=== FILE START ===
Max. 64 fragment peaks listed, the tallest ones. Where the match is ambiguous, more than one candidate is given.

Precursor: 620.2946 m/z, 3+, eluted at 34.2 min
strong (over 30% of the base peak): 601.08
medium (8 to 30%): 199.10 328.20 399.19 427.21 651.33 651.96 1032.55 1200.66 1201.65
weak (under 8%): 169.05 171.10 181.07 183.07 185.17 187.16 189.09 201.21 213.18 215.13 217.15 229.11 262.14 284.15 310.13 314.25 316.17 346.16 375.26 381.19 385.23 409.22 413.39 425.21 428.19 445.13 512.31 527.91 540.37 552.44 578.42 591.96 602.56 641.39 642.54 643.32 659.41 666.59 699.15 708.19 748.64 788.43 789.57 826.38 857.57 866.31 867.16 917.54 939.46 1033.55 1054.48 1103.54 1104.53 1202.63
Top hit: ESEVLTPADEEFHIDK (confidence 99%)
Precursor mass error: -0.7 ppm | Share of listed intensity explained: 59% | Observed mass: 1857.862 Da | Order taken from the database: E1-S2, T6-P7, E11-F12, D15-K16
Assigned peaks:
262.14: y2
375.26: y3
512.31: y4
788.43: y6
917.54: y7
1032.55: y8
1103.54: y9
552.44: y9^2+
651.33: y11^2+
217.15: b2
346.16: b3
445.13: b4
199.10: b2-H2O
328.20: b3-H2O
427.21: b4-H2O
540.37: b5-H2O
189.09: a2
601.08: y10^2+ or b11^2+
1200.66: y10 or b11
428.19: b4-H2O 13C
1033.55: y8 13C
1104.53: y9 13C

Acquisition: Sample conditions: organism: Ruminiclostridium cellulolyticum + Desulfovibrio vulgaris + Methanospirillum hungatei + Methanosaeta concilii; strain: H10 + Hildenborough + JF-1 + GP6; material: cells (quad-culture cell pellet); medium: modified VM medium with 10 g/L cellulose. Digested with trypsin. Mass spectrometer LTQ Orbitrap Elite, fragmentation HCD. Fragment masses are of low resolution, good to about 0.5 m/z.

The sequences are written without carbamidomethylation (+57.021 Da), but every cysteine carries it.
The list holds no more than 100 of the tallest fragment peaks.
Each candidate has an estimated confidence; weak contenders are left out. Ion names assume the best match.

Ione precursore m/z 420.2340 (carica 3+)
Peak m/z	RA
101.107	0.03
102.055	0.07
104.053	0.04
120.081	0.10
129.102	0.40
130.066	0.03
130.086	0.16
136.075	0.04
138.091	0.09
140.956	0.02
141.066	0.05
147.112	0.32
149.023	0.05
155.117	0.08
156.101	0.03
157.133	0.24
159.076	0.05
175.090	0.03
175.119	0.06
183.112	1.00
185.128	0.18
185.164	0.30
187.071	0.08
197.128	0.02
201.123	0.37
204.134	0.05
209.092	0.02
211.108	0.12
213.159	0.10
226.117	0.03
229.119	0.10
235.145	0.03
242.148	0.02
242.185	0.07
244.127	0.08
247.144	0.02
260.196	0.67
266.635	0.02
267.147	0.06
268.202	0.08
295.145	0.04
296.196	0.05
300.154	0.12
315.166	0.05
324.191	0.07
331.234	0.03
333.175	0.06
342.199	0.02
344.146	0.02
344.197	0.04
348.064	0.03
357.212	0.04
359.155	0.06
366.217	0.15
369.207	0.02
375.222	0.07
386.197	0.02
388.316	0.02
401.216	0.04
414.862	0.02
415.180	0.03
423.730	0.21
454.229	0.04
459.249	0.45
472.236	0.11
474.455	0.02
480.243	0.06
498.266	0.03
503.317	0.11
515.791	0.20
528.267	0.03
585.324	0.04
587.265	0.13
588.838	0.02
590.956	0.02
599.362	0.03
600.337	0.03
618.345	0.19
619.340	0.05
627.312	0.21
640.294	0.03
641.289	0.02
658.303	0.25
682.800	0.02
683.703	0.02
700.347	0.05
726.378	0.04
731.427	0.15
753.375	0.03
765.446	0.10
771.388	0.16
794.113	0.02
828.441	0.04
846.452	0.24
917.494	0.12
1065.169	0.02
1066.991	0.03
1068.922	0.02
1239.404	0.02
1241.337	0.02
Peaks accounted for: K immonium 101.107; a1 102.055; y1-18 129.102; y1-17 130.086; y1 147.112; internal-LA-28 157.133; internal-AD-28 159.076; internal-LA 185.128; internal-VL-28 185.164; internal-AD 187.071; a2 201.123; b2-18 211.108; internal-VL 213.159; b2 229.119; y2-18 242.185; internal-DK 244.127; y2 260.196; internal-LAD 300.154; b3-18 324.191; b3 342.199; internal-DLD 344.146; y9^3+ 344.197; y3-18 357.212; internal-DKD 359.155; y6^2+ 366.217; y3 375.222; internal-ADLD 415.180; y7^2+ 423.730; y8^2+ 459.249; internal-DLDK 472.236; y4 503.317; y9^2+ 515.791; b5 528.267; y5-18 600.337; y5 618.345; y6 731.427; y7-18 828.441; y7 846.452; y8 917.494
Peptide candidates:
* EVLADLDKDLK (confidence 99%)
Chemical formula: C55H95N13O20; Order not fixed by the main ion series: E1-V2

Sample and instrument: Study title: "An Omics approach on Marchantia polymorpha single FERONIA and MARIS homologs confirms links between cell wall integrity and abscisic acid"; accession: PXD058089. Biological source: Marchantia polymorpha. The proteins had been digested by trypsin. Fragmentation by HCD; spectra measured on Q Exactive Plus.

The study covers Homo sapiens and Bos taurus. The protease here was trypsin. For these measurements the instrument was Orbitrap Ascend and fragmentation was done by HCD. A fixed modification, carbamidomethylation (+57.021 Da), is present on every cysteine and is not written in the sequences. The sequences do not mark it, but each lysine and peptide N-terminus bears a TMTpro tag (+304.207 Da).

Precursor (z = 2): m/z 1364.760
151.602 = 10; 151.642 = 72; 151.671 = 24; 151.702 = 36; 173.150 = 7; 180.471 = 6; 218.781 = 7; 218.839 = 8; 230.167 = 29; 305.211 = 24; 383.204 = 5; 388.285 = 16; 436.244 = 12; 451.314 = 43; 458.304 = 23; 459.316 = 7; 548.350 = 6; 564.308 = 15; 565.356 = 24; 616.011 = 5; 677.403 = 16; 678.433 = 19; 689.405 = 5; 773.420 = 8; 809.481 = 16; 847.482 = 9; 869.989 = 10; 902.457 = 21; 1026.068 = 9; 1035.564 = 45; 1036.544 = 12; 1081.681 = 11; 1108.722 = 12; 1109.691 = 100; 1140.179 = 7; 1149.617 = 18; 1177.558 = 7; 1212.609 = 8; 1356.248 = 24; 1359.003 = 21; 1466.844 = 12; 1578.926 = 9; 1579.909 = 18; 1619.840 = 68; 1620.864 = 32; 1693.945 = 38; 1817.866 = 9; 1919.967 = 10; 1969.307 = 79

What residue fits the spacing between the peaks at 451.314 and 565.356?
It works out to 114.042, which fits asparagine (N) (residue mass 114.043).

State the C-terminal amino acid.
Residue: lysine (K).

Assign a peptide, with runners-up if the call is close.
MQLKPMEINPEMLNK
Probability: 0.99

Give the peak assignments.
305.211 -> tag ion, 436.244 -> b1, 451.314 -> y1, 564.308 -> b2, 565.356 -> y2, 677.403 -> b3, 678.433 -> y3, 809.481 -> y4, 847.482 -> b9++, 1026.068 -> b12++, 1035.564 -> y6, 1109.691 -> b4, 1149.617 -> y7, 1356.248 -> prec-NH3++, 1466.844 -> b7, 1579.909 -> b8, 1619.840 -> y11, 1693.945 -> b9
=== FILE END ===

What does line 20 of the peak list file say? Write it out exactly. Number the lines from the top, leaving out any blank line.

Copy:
445.13: b4